Definition of Fleet

1. Noun. Group of aircraft operating together under the same ownership.

Member holonyms: Aircraft
Group relationships: Airline, Airline Business, Airway
Generic synonyms: Accumulation, Aggregation, Assemblage, Collection



2. Verb. Move along rapidly and lightly; skim or dart. "The streets fleet with crowds"; "The hummingbird flitted among the branches"
Exact synonyms: Dart, Flit, Flutter
Specialized synonyms: Butterfly
Generic synonyms: Hurry, Speed, Travel Rapidly, Zip
Derivative terms: Dart, Flit, Flutter

3. Adjective. Moving very fast. "A swift runner"
Exact synonyms: Swift
Similar to: Fast
Derivative terms: Fleetness, Swiftness

4. Noun. Group of motor vehicles operating together under the same ownership.
Member holonyms: Autobus, Bus, Charabanc, Coach, Double-decker, Jitney, Motorbus, Motorcoach, Omnibus, Passenger Vehicle, Cab, Hack, Taxi, Taxicab
Group relationships: Bus Line
Generic synonyms: Accumulation, Aggregation, Assemblage, Collection
Specialized synonyms: Motor Pool

5. Verb. Disappear gradually. "The pain eventually passed off"
Exact synonyms: Blow Over, Evanesce, Fade, Pass, Pass Off
Generic synonyms: Disappear, Go Away, Vanish
Derivative terms: Evanescence, Evanescent, Passing

6. Noun. A group of steamships operating together under the same ownership.
Member holonyms: Ship
Generic synonyms: Steamship Company, Steamship Line
Specialized synonyms: Argosy

7. Noun. A group of warships organized as a tactical unit.

Definition of Fleet

1. v. i. To sail; to float.

2. v. t. To pass over rapidly; to skin the surface of; as, a ship that fleets the gulf.

3. a. Swift in motion; moving with velocity; light and quick in going from place to place; nimble.

4. n. A number of vessels in company, especially war vessels; also, the collective naval force of a country, etc.

5. n. A flood; a creek or inlet; a bay or estuary; a river; -- obsolete, except as a place name, -- as Fleet Street in London.

6. v. t. To take the cream from; to skim.

7. v. i. To move or change in position; -- said of persons; as, the crew fleeted aft.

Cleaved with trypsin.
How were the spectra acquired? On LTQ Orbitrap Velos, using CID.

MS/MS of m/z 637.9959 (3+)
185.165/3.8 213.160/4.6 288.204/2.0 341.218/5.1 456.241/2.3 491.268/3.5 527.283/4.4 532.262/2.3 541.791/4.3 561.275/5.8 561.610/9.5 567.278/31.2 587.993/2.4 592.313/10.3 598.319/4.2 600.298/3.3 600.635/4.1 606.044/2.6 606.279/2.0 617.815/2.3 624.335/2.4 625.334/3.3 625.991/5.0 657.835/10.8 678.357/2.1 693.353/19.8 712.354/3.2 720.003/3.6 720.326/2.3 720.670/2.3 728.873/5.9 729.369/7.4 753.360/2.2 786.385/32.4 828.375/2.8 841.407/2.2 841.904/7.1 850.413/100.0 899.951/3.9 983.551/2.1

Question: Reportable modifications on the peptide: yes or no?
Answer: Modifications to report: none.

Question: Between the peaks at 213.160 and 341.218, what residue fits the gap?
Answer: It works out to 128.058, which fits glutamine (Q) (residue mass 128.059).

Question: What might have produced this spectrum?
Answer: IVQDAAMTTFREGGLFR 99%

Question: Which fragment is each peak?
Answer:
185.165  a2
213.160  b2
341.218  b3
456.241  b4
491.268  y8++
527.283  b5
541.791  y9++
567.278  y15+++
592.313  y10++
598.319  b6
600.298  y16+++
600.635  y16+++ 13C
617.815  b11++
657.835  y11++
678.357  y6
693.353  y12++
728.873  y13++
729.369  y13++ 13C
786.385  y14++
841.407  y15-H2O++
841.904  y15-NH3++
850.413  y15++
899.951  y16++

8. v. t. To move or change in position; used only in special phrases; as, of fleet aft the crew.

Definition of Fleet

1. Proper noun. The stream that ran where Fleet Street now runs. ¹

2. Proper noun. A former prison in London, which originally stood near the stream. ¹

3. Noun. A group of vessels or vehicles. ¹

4. Noun. (nautical) A number of vessels in company, especially war vessels; also, the collective naval force of a country, etc. ¹

5. Noun. (context: nautical British Royal Navy) Any command of vessels exceeding a squadron in size, or a rear-admiral's command, composed of five sail-of-the-line, with any number of smaller vessels. ¹

6. Noun. (context: nautical obsolete) A flood; a creek or inlet, a bay or estuary, a river subject to the tide. ¹

7. Noun. (nautical) A location, as on a navigable river, where barges are secured. ¹

8. Verb. (obsolete) To float. ¹

9. Verb. To pass over rapidly; to skim the surface of ¹

10. Verb. To hasten over; to cause to pass away lightly, or in mirth and joy ¹

11. Verb. (nautical) To move up a rope, so as to haul to more advantage; especially to draw apart the blocks of a tackle. ¹

12. Verb. (context: nautical obsolete) To shift the position of dead-eyes when the shrouds are become too long. ¹

13. Verb. To cause to slip down the barrel of a capstan or windlass, as a rope or chain. ¹

14. Verb. To take the cream from; to skim. ¹

15. Adjective. (literary) Swift in motion; moving with velocity; light and quick in going from place to place; nimble; fast. ¹

16. Adjective. (uncommon) Light; superficially thin; not penetrating deep, as soil. ¹

¹ Source: wiktionary.com

Definition of Fleet

1. swift [adj FLEETER, FLEETEST] : FLEETLY [adv] / to move swiftly [v -ED, -ING, -S] - See also: swift

Medical Definition of Fleet